Does El Nino Impact Rates of Infectious Diseases in the US?
Warm temperatures and variation in precipitation rates may increase rates of vector-borne and enteric diseases across the United States.
Climate change linked to El Niño has been found to impact rates of vector-borne diseases across the United States, according to research published in the Proceedings of the National Academy of Sciences.1
David N Fisman, MD, MPH, of the division of epidemiology at the Dalla Lana School of Public Health and the division of infectious diseases at the University of Toronto, and colleagues set out to explore the link between infectious diseases and climate change in multiple high-income countries.
Using US National Hospital Discharge Survey (NHDS) data from 1970 to 2010, the researchers assessed 5 disease groupings that could be expected to experience epidemiological shifts due to the El Niño Southern Oscillation (ESNO): vector-borne diseases (arthropod-borne viral disease, tick-borne disease, and rickettsial disease), respiratory illness (pneumonia and influenza), enteric disease, zoonotic bacterial disease, and fungal disease, with cases grouped by month and region (Northeast, Midwest, South, and West) for assessment. ESNO data were extracted using the National Oceanic and Atmospheric Administration (NOAA) Multivariable ESNO Index (MEI), a bimonthly indicator of ESNO activity.
Dr Fisman and colleagues found that over time, hospital discharge due to pneumonia and influenza were most frequent; conversely, zoonoses were the least frequent. Throughout the study period, significant nonlinear multi-year temporal trends and seasonal oscillations were observed across all 5 disease groups.
In analyses focused on the Western region, researchers found that ESNO was linked to a cumulative increase in vector-borne disease risk and a cumulative decrease in enteric disease risk (relative risk [RR]: 2.96; 95% confidence interval [CI], 1.03-8.48 and RR: 0.73; 95% CI, 0.62-0.87, respectively). While no increased risk of enteric disease could be linked to ESNO in non-Western regions as a whole (RR: 1.12; 95% CI: 1.02-1.15), there was a “marked increase” in risk in the Northeastern region (RR: 1.15; 95% CI, 1.01-1.32). Additionally, a decrease in zoonotic bacterial disease risk was identified in the Midwest (RR: 0.36; 95% CI, 0.13-0.97) while a decrease in fungal disease risk was noted in the South (RR: 0.80; 95% CI, 0.66-0.97).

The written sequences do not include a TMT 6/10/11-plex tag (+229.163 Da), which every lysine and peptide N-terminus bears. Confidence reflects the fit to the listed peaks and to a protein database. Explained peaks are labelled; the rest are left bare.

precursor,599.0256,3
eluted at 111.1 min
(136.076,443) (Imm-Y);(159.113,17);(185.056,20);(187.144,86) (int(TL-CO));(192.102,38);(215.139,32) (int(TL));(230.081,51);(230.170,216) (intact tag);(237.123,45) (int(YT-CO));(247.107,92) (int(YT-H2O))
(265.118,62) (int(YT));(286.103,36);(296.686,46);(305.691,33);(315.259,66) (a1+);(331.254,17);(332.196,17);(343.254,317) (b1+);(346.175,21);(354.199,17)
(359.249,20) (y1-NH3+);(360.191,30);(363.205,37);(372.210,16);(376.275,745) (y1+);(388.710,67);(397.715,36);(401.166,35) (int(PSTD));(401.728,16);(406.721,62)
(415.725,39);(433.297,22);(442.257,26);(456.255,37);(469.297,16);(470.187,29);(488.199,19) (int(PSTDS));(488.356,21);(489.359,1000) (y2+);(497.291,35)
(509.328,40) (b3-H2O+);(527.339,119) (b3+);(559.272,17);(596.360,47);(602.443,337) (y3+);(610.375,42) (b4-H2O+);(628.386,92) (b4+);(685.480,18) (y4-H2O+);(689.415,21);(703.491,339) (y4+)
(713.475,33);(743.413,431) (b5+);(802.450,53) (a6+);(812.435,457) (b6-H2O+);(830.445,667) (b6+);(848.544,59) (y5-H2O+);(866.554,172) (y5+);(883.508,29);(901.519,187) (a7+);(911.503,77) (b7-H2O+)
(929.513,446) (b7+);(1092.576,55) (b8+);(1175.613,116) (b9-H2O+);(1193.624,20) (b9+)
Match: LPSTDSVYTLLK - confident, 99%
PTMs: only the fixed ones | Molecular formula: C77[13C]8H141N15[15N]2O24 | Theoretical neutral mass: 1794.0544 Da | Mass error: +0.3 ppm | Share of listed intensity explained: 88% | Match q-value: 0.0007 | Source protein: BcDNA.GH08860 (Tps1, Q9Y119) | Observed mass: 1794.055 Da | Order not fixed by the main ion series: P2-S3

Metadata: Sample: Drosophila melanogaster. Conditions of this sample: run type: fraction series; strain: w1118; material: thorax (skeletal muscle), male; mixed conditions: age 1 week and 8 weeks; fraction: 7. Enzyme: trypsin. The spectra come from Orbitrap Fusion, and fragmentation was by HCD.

The researchers conducted additional exploratory analyses on the effects of Western region vector-borne diseases, and found that the increased risk was “likely attributable to changes in Rickettsioses and other tick borne infections” (cumulative RR: 3.27; 95% CI, 0.98-10.91) compared to arboviral disease (cumulative RR: 1.32; 95% CI, 0.03-61.38).
Direct links between the environment and infection “are evident in low-income countries with limited health-enhancing infrastructure,” the researchers noted. “The impact of the physical environment on infection risk has been less well-studied in high-income countries perhaps because of the perception that wealth, strong public health institutions, and strong infrastructure mitigate such risk.”
“This finding highlights the importance of better understanding the links between environment and infection risk in high-income regions and the need for investment in robust public health surveillance systems that are able to detect changing disease burdens,” the researchers concluded.
- The lack of clear effects of ESNO on other disease risk (ie pneumonia or influenza) could reflect either a true absence of effects or a lack of statistical power to find the effects
- The large geographic regions studied may have resulted in misclassification of disease exposure
- The use of data from hospitalized patients allowed researchers to study only a small group of patients who were of interest, and does not include those who were treated at outpatient facilities or who did not seek medical care
- Fisman DN, Ruite AR, Brown KA. Impact of El Niño Southern Oscillation on infectious disease hospitalization risk in the United States. Proc Nathl Acad Sci USA. 2016. doi: 10.1073/pnas.1604980113